Recently, I have spent a great deal of time pondering the nature of what we call gut feelings. Personally, many of my decisions have been primarily guided by what I would describe as a gut feeling - but what is a gut feeling really?

I recently spoke to a woman who posed an interesting idea, that our gut feelings are a mechanism by which the universe communicates with us - an invisible hand attempting to shape our fate and our destiny. There was more that went along with the idea, but the rest was cloaked in fictional ideas based around bona fide creatures that lived within us. I don’t necessarily believe in those ideas, but I do think that the core concept is still valid.

In thinking about this some more I have been reminded of the concept of our “lizard brain” as some affectionately refer to it. Commonly, “lizard brain” refers to our more primal brain, the brain stem and associated areas. This area of the brain is commonly associated with reflexive actions that require little to no processing in the higher orders of the brain. For instance, the heart beat and respiration is largely controlled in this portion of the brain.

Evolutionarily speaking, the brain developed upwards, if you will, from the brain stem, eventually culminating in the frontal cortex that is responsible for much of the logic and reasoning us humans enjoy today.

I find it most curious that there are portions of our brain, that are very much brain in the literal sense, that we are unable to consciously tap in to. For instance, we cannot reason our heart beat down to some desired level, likewise, we cannot override the idea that we are hungry, or thirsty. This has lead me down the path of reasoning that perhaps our gut feelings have something to do with these active, but not consciously accessible portions of the brain.

The lesser brain, as I will refer to it from here on out, was what our earlier ancestors used to accomplish basic tasks. The lesser brain told them when they were hungry, it helped them move around and generally, live the life we see in most other reasonably evolved animals on earth. But there had to have been some sort of complex analysis done in this portion of the brain for our ancestors and animals to accomplish what are inherently complex tasks – intercepting prey, analyzing images provided by the eyes to locate predators, and so on. These tasks likely happen autonomously given that these creatures are not conscious in the human sense. This is all well and good in creatures that only have primitive brains, but for humans there is so much more going on, especially with the frontal cortex and the higher orders of the brain.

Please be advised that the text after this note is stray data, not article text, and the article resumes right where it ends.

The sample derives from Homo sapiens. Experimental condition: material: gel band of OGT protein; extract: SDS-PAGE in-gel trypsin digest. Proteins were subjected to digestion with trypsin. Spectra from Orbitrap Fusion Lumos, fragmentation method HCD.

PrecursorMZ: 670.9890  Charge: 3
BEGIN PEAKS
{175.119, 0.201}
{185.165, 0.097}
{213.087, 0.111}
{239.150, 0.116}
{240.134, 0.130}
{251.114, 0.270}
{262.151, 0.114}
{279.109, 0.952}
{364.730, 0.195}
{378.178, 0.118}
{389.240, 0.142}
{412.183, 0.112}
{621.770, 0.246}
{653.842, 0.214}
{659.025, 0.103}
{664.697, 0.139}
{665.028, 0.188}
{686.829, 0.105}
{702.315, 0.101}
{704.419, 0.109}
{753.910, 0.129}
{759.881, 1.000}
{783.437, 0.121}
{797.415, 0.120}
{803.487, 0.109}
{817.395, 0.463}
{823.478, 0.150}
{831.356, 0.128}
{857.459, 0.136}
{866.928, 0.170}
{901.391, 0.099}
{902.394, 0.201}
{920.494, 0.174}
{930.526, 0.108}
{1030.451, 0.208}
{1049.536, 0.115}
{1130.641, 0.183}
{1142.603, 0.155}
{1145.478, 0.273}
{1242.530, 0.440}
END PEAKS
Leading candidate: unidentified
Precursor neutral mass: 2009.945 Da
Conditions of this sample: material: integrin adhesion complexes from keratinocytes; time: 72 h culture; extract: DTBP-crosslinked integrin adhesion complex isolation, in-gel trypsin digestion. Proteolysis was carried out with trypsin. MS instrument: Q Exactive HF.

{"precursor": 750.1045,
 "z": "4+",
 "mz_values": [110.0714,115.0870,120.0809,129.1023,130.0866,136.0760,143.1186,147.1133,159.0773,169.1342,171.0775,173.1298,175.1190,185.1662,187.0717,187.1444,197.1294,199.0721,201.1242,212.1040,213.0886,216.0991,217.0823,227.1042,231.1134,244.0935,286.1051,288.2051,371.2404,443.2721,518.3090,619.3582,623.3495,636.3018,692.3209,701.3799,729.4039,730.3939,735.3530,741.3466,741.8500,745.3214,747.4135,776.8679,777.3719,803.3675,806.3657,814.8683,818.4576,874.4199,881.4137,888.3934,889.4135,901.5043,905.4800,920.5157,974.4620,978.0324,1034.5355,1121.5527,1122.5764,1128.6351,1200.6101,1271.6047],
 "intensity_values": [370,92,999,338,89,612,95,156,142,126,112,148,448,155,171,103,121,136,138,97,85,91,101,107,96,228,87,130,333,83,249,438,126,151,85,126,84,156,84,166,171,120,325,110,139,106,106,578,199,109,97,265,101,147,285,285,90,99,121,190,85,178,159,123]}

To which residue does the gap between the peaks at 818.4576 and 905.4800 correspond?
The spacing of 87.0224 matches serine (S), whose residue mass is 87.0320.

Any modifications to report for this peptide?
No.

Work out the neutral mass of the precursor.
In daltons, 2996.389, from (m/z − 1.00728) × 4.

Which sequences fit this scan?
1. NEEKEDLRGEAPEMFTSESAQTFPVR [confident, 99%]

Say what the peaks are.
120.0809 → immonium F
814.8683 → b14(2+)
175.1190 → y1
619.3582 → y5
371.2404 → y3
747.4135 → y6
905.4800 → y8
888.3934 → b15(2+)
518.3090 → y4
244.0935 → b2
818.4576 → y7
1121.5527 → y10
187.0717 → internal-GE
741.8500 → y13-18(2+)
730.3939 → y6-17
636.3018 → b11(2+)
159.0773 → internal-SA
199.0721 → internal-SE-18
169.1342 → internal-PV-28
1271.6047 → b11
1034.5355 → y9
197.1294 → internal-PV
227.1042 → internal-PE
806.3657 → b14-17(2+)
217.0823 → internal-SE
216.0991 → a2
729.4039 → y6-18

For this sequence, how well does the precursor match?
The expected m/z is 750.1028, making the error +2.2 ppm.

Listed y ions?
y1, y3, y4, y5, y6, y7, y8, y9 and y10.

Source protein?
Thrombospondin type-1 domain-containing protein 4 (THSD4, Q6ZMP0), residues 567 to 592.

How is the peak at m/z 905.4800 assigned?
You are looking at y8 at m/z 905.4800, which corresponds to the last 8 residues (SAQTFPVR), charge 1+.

So then, I’ve reasoned that as humans, our lesser brains still process information much like what I have described above for animals and our ancestors. While this is no revelation in and of its self (it has been scientifically proven that this is the case), I have also posited that the lesser areas of the brain help us in processing complex situations more than we may realize.

Perhaps, what we describe as a gut feeling, is the lesser brain attempting to help us with our analysis of problems that are typically beyond its wheel house. While the frontal cortex and other higher brain orders act as a sort of central processing unit, picking apart details, perhaps the lesser brain acts as a sort of crude auditor, looking over the previously analyzed facts and drawing a more basic conclusion.

Given the separation, it would make sense that the lesser brain would communicates this information in an inherently vague and sometimes confusing way, in the form of a gut feeling.

What I find most intriguing about this idea, is that often, my gut feelings are counterintuitive. I spend a great deal of time analyzing a situation when anything more than a cursory decision is to be made, arguably, too much time. What I find curious, though, is that the conclusion I come to through my analysis is often logically sound and, objectively, a sound decision while my gut feeling is often completely the opposite.

Does this mean our lesser brains are better at processing this information? No, probably not, but then again I am not a brain scientist either. My interpretation of all of this has resulted in the idea that we should carefully consider our decisions, but not too carefully. Perhaps the over analysis that I, and probably some of you, are guilty of is clouding our judgement. Perhaps the logically sound choice isn’t the best choice? As a big fan of logic (I am a programmer after all) it pains me to suggest this, if we can’t trust logic what can we trust? But all in all, I take comfort in the idea that there is likely no “right” choice. With that in mind, we shouldn’t be afraid of taking a chance – if there is no “right” choice, logically, there can be no “wrong” choice either.